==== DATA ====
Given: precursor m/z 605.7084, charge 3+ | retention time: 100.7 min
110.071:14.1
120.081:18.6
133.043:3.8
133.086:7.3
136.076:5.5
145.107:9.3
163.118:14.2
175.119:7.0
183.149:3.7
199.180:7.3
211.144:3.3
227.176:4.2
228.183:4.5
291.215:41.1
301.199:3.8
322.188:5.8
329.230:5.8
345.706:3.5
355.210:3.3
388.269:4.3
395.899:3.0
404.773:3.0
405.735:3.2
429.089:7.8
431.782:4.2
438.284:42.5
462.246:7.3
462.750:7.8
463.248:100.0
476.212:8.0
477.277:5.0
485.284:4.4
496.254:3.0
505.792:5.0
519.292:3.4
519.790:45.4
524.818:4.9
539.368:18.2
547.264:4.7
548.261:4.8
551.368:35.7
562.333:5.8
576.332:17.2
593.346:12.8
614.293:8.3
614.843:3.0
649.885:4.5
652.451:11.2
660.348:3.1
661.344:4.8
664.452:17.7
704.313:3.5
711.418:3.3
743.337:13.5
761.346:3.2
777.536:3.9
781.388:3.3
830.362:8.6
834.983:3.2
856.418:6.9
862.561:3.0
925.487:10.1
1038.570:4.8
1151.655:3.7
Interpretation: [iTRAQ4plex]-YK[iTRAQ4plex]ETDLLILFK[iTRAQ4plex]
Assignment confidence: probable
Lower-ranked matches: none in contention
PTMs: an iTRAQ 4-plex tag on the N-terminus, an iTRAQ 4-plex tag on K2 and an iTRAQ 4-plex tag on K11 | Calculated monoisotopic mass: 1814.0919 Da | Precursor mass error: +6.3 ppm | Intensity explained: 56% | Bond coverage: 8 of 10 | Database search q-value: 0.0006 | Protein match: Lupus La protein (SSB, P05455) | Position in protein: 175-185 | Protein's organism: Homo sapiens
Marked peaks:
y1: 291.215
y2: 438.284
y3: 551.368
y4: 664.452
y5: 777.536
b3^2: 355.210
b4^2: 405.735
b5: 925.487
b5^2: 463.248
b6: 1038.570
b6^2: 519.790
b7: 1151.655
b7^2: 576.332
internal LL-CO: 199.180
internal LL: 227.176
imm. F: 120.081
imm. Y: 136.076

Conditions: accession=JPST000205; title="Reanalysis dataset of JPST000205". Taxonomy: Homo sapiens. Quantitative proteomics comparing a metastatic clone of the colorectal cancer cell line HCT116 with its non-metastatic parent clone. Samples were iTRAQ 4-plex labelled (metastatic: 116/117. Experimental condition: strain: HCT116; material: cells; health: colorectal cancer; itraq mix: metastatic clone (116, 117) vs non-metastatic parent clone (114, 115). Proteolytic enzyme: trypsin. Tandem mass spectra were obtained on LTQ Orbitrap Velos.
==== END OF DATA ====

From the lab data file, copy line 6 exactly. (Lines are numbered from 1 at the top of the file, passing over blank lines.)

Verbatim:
136.076:5.5